11357 A RARE POLISHED STEEL TABLE MIRROR WITH PIERCED ORB AND FACETED BALL UPRIGHTS SURMOUNTED BY ‘LUKOVICHNAYA GLAVA’ FINIALS Tula. Late Eighteenth Or Early Nineteenth Century. Measurements: Height: 11 3/4 ” (29.8 cm); Width: 10 3/4″ (27.3 cm); Depth: 3 3/8″ (8.5 cm).

Of steel. The old but replaced mirror-glass, enclosed by a frame of cut and polished steel stylized rosettes, supported by pierced orb and faceted ball uprights surmounted by ‘lukovichnaya glava’ finials, on conforming trestle base. The reverse with replaced mahogany conforming arched panel.

New York Collection

This extraordinary dressing mirror makes extensive use of the distinctive faceted steel beads, often referred to as “diamonds,” which are the trademark of the decorative steel work produced by the celebrated Tula workshops in Russia during the eighteenth century. “Variously shaped…steel diamonds were distributed by the hundred on the surface of [an] object, where they created the allusion of glittering gems,”1 the present mirror possessing just such a jewel-like quality.

The mirror takes advantage of all manner of steel bead shapes—spherical, oval, oblong, pierced and cylindrical—that contributed to the unique decorative aesthetic created by the Tula craftsmen. It is differentiated from other known Tula items as the posts and stretcher employ hollow spheres, each formed of a system of oval faceted nuggets— a highly technical undertaking that would have challenged the skills of its maker to the limit.

The distinctive rosettes framing the mirror glass are a particular recurring motif of the Tula workshops. They appear on a number of pieces supplied to Catherine the Great and other members of the Imperial family, for example, a table and footstool circa 1801 given to Alexander I by the Dowager Empress Maria Feodorovna on the occasion of his coronation (figure 1), as well as a toilet mirror circa 1801 in the Hermitage (figure 2). Like the present piece, the Hermitage mirror also employs ‘Lukovichnaya Glava,’ onion-dome finials, a characteristic feature in the architecture of Russian churches, the most famous of which is St. Basil’s Cathedral on Red Square in Moscow.

The craftsmen of Tula became renowned for their production of objects in steel following Peter the Great’s relocation of the Imperial State Armory to the town in 1712. The workshops of Tula began to manufacture domestic objects in steel soon after moving there. Tula craftsmen gained an international reputation for adapting the experience and techniques acquired in the creation of fine quality arms, and Tula is the only center known to have produced furniture made entirely of steel during the eighteenth century.2

The master craftsmen of the town worked either in the imperial workshops, from where they could also undertake their own commissions, or in private manufactories like the Demidov, Nikita Mosolov and Feodor Batashov workshops. Craftsmen such as those of the State Armory would have been among the few workmen experienced in working with steel given that, before the innovations of Henry Bessemer in the 1850s, the difficulty and expense of producing objects in steel largely precluded its manufacture in any great quantity. In consequence, the objects produced at the Tula workshops were highly prized.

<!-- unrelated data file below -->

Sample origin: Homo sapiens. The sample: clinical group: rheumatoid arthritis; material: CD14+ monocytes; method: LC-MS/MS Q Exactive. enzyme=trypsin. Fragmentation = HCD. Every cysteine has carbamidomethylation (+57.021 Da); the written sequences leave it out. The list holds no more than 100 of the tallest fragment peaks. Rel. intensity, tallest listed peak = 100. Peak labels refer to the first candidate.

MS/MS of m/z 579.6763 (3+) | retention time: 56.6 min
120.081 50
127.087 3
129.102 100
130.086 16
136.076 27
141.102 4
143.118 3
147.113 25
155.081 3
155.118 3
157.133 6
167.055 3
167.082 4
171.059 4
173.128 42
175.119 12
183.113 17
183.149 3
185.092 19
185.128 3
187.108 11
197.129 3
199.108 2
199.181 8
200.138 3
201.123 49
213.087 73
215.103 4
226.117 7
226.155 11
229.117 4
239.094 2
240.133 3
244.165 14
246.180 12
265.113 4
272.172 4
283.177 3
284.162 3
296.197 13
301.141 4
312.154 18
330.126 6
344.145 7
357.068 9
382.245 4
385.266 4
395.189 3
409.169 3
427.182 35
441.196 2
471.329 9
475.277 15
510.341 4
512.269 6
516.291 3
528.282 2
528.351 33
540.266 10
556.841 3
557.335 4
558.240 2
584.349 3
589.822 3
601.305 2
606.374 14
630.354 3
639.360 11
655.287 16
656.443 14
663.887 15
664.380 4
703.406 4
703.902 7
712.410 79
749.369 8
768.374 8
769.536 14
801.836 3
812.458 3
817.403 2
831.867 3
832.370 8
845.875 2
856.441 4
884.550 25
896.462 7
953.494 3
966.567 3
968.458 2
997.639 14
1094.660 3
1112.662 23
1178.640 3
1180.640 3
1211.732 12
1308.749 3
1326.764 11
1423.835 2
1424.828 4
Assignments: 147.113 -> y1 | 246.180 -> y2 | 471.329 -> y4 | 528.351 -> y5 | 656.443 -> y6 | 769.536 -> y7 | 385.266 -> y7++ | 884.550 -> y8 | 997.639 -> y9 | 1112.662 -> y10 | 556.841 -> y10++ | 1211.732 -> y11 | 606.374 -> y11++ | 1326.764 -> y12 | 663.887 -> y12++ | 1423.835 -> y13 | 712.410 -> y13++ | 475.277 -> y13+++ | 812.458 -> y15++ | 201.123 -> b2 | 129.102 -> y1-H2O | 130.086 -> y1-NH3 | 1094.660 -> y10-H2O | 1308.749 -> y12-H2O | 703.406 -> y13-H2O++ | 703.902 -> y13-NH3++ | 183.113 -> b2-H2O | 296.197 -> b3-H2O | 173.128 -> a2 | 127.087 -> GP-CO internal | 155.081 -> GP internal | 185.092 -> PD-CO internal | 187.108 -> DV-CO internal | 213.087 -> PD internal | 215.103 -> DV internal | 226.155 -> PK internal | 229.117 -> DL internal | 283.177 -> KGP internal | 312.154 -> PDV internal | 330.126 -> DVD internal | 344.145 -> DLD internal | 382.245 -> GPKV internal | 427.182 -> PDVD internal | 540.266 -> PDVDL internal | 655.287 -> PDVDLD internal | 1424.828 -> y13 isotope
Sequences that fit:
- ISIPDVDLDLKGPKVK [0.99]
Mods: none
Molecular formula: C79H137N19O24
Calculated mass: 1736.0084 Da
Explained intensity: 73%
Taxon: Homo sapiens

The success of the Tula steelworks during the eighteenth century was based in large part on the patronage of Catherine the Great, who “took a great interest in this center of Russian arms manufacturing,”3 and purchased the objects that appealed to her when visiting the works. Objects in steel were also sent out as diplomatic gifts such as “lamps, caskets, inkhorns and even umbrellas, toilet services and mirrors.”4 During the second half of the eighteenth century Tula goods could also be bought by visitors and other craftsmen from an annual market that Catherine the Great herself attended, held each year on May 21st, not far from the royal residence at Tsarsköe Selo.5

Surviving accounts reveal that Tula wares were greatly admired by visitors to Russia. In 1755 Chevalier de Corberon wrote, “We went to dine at Count Potemkin’s. He showed us fine steel objects from Tula, which are of a rare beauty for the quality of steel, gilding and fine decoration”.6 Another Frenchman, the Comte de Ségur, ambassador to Russia from 1785, observed in his memoirs that, “Tula has been known for some time for its manufacture of arms… They also make works of art in steel and this branch of the industry is promoted by Catherine [the Great]… Her Majesty gave each one of us a present of a few pieces of the Tula manufacture, which were most finely worked.”7


  1. Olausson, Magnus. Catherine the Great & Gustav III. Nationalmuseum, 9th October 1998-28th February 1999. Stockholm: Nationalmuseum, 1999.528.
  2. M. Malechenko, Art Objects in Steel by Tula Craftsmen, Leningrad, 1974, p5.
  3. Olausson, 526.
  4. Ibid., 527.
  5. Malechenko, p5.
  6. Chenenvière, Antoine. Russian Furniture, The Golden Age 1780-1840. London: 1988, p251.
  7. ibid., pp251-2.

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